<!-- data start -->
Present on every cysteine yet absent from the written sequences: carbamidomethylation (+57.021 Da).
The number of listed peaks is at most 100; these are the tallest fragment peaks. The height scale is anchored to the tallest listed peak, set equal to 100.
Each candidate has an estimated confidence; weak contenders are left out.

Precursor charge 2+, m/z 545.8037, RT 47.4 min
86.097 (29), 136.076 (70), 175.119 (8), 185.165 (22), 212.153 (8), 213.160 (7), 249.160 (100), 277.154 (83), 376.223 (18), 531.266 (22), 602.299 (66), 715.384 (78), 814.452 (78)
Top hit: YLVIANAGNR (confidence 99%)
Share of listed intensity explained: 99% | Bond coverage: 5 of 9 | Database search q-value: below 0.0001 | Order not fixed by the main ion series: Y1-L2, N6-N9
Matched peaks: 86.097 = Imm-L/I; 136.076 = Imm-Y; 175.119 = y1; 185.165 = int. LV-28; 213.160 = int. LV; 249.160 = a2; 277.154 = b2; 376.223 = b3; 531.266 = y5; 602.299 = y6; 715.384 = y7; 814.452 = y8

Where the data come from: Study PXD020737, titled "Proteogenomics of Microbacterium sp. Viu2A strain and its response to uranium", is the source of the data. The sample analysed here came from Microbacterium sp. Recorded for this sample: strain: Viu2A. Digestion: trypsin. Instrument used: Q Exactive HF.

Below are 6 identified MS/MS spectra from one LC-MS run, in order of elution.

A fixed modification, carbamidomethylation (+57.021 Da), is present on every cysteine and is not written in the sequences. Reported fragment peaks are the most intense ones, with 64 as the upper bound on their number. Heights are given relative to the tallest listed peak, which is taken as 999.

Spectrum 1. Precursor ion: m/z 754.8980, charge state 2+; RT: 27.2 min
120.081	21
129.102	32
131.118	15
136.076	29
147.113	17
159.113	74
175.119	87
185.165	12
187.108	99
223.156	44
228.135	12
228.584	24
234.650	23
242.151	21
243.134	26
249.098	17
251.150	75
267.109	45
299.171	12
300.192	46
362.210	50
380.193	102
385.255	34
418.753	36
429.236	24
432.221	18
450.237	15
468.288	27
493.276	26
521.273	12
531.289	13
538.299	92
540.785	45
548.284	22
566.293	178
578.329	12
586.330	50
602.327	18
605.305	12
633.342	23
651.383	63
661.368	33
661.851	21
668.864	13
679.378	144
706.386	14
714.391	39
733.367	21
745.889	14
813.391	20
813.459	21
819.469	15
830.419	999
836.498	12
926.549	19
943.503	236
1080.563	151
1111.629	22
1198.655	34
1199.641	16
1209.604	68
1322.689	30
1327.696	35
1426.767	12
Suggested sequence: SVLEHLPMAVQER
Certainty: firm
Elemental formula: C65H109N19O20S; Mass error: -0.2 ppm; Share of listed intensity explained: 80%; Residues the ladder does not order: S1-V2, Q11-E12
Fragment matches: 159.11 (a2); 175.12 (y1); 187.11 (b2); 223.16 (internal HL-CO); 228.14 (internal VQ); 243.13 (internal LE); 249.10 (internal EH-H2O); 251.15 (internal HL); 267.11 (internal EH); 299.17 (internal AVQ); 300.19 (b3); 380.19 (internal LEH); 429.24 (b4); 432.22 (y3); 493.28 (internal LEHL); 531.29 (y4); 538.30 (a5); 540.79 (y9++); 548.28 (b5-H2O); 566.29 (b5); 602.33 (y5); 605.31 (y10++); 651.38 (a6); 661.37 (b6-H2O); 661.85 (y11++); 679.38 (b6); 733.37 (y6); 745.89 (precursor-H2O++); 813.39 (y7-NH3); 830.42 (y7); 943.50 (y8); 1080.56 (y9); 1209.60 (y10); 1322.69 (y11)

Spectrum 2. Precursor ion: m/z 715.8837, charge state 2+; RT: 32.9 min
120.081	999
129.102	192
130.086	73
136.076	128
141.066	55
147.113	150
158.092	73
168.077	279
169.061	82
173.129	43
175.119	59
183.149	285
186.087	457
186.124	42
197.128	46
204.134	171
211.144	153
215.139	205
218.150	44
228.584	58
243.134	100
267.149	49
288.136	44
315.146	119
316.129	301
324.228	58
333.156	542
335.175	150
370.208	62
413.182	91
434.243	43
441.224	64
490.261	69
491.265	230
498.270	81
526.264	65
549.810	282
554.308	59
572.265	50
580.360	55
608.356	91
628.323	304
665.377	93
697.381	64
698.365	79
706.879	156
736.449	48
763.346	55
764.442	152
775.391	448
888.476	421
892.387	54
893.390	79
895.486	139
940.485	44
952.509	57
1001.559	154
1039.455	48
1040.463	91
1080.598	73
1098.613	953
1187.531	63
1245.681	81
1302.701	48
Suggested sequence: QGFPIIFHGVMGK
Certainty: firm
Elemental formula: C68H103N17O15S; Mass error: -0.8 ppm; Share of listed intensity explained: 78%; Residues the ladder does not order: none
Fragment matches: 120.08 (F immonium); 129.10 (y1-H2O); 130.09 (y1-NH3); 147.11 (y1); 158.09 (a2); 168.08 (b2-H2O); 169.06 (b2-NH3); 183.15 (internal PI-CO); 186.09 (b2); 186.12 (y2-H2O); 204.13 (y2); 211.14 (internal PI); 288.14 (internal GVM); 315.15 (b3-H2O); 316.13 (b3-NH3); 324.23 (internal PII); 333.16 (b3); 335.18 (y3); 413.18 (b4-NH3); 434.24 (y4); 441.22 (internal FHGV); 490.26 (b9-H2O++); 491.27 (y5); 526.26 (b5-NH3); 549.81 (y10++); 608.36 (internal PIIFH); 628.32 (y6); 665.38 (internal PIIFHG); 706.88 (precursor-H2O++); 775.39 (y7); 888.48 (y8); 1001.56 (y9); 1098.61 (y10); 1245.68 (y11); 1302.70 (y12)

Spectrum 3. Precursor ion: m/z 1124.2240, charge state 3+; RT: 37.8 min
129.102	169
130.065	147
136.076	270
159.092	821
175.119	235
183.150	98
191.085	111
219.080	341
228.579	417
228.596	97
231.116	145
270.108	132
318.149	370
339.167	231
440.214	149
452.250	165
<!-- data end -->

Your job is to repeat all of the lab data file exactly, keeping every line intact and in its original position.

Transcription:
Present on every cysteine yet absent from the written sequences: carbamidomethylation (+57.021 Da).
The number of listed peaks is at most 100; these are the tallest fragment peaks. The height scale is anchored to the tallest listed peak, set equal to 100.
Each candidate has an estimated confidence; weak contenders are left out.

Precursor charge 2+, m/z 545.8037, RT 47.4 min
86.097 (29), 136.076 (70), 175.119 (8), 185.165 (22), 212.153 (8), 213.160 (7), 249.160 (100), 277.154 (83), 376.223 (18), 531.266 (22), 602.299 (66), 715.384 (78), 814.452 (78)
Top hit: YLVIANAGNR (confidence 99%)
Share of listed intensity explained: 99% | Bond coverage: 5 of 9 | Database search q-value: below 0.0001 | Order not fixed by the main ion series: Y1-L2, N6-N9
Matched peaks: 86.097 = Imm-L/I; 136.076 = Imm-Y; 175.119 = y1; 185.165 = int. LV-28; 213.160 = int. LV; 249.160 = a2; 277.154 = b2; 376.223 = b3; 531.266 = y5; 602.299 = y6; 715.384 = y7; 814.452 = y8

Where the data come from: Study PXD020737, titled "Proteogenomics of Microbacterium sp. Viu2A strain and its response to uranium", is the source of the data. The sample analysed here came from Microbacterium sp. Recorded for this sample: strain: Viu2A. Digestion: trypsin. Instrument used: Q Exactive HF.

Below are 6 identified MS/MS spectra from one LC-MS run, in order of elution.

A fixed modification, carbamidomethylation (+57.021 Da), is present on every cysteine and is not written in the sequences. Reported fragment peaks are the most intense ones, with 64 as the upper bound on their number. Heights are given relative to the tallest listed peak, which is taken as 999.

Spectrum 1. Precursor ion: m/z 754.8980, charge state 2+; RT: 27.2 min
120.081	21
129.102	32
131.118	15
136.076	29
147.113	17
159.113	74
175.119	87
185.165	12
187.108	99
223.156	44
228.135	12
228.584	24
234.650	23
242.151	21
243.134	26
249.098	17
251.150	75
267.109	45
299.171	12
300.192	46
362.210	50
380.193	102
385.255	34
418.753	36
429.236	24
432.221	18
450.237	15
468.288	27
493.276	26
521.273	12
531.289	13
538.299	92
540.785	45
548.284	22
566.293	178
578.329	12
586.330	50
602.327	18
605.305	12
633.342	23
651.383	63
661.368	33
661.851	21
668.864	13
679.378	144
706.386	14
714.391	39
733.367	21
745.889	14
813.391	20
813.459	21
819.469	15
830.419	999
836.498	12
926.549	19
943.503	236
1080.563	151
1111.629	22
1198.655	34
1199.641	16
1209.604	68
1322.689	30
1327.696	35
1426.767	12
Suggested sequence: SVLEHLPMAVQER
Certainty: firm
Elemental formula: C65H109N19O20S; Mass error: -0.2 ppm; Share of listed intensity explained: 80%; Residues the ladder does not order: S1-V2, Q11-E12
Fragment matches: 159.11 (a2); 175.12 (y1); 187.11 (b2); 223.16 (internal HL-CO); 228.14 (internal VQ); 243.13 (internal LE); 249.10 (internal EH-H2O); 251.15 (internal HL); 267.11 (internal EH); 299.17 (internal AVQ); 300.19 (b3); 380.19 (internal LEH); 429.24 (b4); 432.22 (y3); 493.28 (internal LEHL); 531.29 (y4); 538.30 (a5); 540.79 (y9++); 548.28 (b5-H2O); 566.29 (b5); 602.33 (y5); 605.31 (y10++); 651.38 (a6); 661.37 (b6-H2O); 661.85 (y11++); 679.38 (b6); 733.37 (y6); 745.89 (precursor-H2O++); 813.39 (y7-NH3); 830.42 (y7); 943.50 (y8); 1080.56 (y9); 1209.60 (y10); 1322.69 (y11)

Spectrum 2. Precursor ion: m/z 715.8837, charge state 2+; RT: 32.9 min
120.081	999
129.102	192
130.086	73
136.076	128
141.066	55
147.113	150
158.092	73
168.077	279
169.061	82
173.129	43
175.119	59
183.149	285
186.087	457
186.124	42
197.128	46
204.134	171
211.144	153
215.139	205
218.150	44
228.584	58
243.134	100
267.149	49
288.136	44
315.146	119
316.129	301
324.228	58
333.156	542
335.175	150
370.208	62
413.182	91
434.243	43
441.224	64
490.261	69
491.265	230
498.270	81
526.264	65
549.810	282
554.308	59
572.265	50
580.360	55
608.356	91
628.323	304
665.377	93
697.381	64
698.365	79
706.879	156
736.449	48
763.346	55
764.442	152
775.391	448
888.476	421
892.387	54
893.390	79
895.486	139
940.485	44
952.509	57
1001.559	154
1039.455	48
1040.463	91
1080.598	73
1098.613	953
1187.531	63
1245.681	81
1302.701	48
Suggested sequence: QGFPIIFHGVMGK
Certainty: firm
Elemental formula: C68H103N17O15S; Mass error: -0.8 ppm; Share of listed intensity explained: 78%; Residues the ladder does not order: none
Fragment matches: 120.08 (F immonium); 129.10 (y1-H2O); 130.09 (y1-NH3); 147.11 (y1); 158.09 (a2); 168.08 (b2-H2O); 169.06 (b2-NH3); 183.15 (internal PI-CO); 186.09 (b2); 186.12 (y2-H2O); 204.13 (y2); 211.14 (internal PI); 288.14 (internal GVM); 315.15 (b3-H2O); 316.13 (b3-NH3); 324.23 (internal PII); 333.16 (b3); 335.18 (y3); 413.18 (b4-NH3); 434.24 (y4); 441.22 (internal FHGV); 490.26 (b9-H2O++); 491.27 (y5); 526.26 (b5-NH3); 549.81 (y10++); 608.36 (internal PIIFH); 628.32 (y6); 665.38 (internal PIIFHG); 706.88 (precursor-H2O++); 775.39 (y7); 888.48 (y8); 1001.56 (y9); 1098.61 (y10); 1245.68 (y11); 1302.70 (y12)

Spectrum 3. Precursor ion: m/z 1124.2240, charge state 3+; RT: 37.8 min
129.102	169
130.065	147
136.076	270
159.092	821
175.119	235
183.150	98
191.085	111
219.080	341
228.579	417
228.596	97
231.116	145
270.108	132
318.149	370
339.167	231
440.214	149
452.250	165